U.S. to try to rescue sea turtle eggs
PENSACOLA BEACH, Fla. — An effort to scoop thousands of turtle eggs from their nests to save them from death in the oily Gulf of Mexico will begin in the coming weeks in a desperate attempt to keep an entire generation of threatened species from vanishing.
The U.S. Fish and Wildlife Service will coordinate the plan, which calls for collecting about 70,000 turtle eggs in up to 800 nests buried in the sand across Florida Panhandle and Alabama beaches.
It’s never been done on such a massive scale. But doing nothing, experts say, could lead to unprecedented deaths. There are fears that the turtles would be coated in oil and poisoned by crude-soaked food as they hatch and swim out to sea.
“This is an extraordinary effort under extraordinary conditions, but if we can save some of the hatchlings, it will be worth it as opposed to losing all of them,” said Chuck Underwood of the U.S. Fish and Wildlife Service.
“We have a much higher degree of certainty that if we do nothing and we allow these turtles to emerge and go into the Gulf and into the oil ... that we could in fact lose most of them, if not all of them,” he added. “There’s a chance of losing a whole generation.”
Dozens of workers across the coast are marking turtle nests, most of them threatened loggerheads, which nest largely along the Florida Panhandle and Alabama coasts.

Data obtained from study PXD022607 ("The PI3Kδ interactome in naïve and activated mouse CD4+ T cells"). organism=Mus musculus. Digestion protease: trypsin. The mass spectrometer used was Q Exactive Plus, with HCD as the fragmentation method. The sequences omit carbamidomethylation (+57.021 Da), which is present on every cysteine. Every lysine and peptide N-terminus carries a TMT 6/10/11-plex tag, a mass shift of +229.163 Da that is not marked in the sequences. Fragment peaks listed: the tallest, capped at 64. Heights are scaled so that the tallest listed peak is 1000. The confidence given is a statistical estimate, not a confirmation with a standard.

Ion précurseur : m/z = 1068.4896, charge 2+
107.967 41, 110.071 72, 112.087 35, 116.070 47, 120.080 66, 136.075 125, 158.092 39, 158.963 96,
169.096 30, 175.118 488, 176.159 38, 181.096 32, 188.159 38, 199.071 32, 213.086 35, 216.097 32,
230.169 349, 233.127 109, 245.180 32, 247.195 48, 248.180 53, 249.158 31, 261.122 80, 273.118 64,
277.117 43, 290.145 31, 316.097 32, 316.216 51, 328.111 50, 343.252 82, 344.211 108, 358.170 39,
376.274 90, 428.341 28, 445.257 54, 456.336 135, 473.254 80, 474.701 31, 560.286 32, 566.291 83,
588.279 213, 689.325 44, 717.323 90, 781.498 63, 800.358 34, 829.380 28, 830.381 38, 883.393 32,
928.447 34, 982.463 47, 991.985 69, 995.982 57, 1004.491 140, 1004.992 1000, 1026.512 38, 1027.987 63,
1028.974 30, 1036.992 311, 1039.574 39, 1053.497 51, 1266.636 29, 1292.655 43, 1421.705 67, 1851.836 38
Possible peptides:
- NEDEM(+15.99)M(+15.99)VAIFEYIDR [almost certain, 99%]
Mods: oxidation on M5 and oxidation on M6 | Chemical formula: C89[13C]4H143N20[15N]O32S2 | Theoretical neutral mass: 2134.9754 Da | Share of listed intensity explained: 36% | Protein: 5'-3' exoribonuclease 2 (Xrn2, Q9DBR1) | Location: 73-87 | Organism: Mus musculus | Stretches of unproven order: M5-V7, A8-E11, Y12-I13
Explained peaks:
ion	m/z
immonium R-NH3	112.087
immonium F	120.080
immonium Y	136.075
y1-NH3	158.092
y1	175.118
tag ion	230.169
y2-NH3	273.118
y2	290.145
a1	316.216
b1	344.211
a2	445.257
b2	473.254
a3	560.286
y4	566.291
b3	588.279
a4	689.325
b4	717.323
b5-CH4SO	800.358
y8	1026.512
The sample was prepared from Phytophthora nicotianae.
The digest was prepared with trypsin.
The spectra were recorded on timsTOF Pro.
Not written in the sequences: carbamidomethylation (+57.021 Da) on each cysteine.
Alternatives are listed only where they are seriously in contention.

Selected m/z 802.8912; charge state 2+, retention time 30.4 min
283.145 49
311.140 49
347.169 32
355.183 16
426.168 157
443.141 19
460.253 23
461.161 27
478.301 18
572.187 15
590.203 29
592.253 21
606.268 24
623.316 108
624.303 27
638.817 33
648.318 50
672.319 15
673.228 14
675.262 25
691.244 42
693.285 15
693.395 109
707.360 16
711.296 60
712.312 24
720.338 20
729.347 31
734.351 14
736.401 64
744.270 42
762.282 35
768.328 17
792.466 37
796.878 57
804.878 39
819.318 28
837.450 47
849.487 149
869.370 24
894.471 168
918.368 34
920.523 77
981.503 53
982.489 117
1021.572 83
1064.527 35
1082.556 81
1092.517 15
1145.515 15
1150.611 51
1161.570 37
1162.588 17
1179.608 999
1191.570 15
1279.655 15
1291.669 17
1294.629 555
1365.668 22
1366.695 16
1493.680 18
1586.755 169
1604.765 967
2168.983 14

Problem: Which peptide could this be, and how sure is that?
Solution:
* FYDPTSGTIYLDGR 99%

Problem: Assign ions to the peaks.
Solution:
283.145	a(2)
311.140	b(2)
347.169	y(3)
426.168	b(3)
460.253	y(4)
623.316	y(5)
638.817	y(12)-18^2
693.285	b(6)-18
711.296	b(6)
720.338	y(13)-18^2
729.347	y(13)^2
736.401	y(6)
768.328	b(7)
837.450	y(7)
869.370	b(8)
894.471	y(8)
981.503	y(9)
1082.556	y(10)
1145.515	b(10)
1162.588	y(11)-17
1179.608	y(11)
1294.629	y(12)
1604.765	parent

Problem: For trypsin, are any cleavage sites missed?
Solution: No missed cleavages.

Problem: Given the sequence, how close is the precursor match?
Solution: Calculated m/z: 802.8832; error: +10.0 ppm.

In about 10 days, they will begin the arduous process of excavating the nests, mostly by hand. The digging must be slow and delicate — aside from making sure the shells don’t crack, the eggs can’t be rolled around or repositioned to protect the embryo inside.
Then the eggs will be carefully placed in specially designed foam containers, like coolers, along with sand and moisture to mimic the natural nest. The containers will then be trucked about 500 miles east to a temperature-controlled warehouse at Florida’s Kennedy Space Center.
There, the eggs will remain until hatchlings emerge, and they will be placed one-by-one on Florida’s east coast, where the they can swim oil-free into the Atlantic Ocean. The turtles will soon start hatching and continue emerging over the next several months.
Even without an oil spill, the vast majority of hatchlings don’t make it to maturity, Underwood said.
“There’s a whole lot of unknowns in what we’re doing,” Underwood acknowledged, noting many of the hatchlings could die anyway because of the stressful moving process.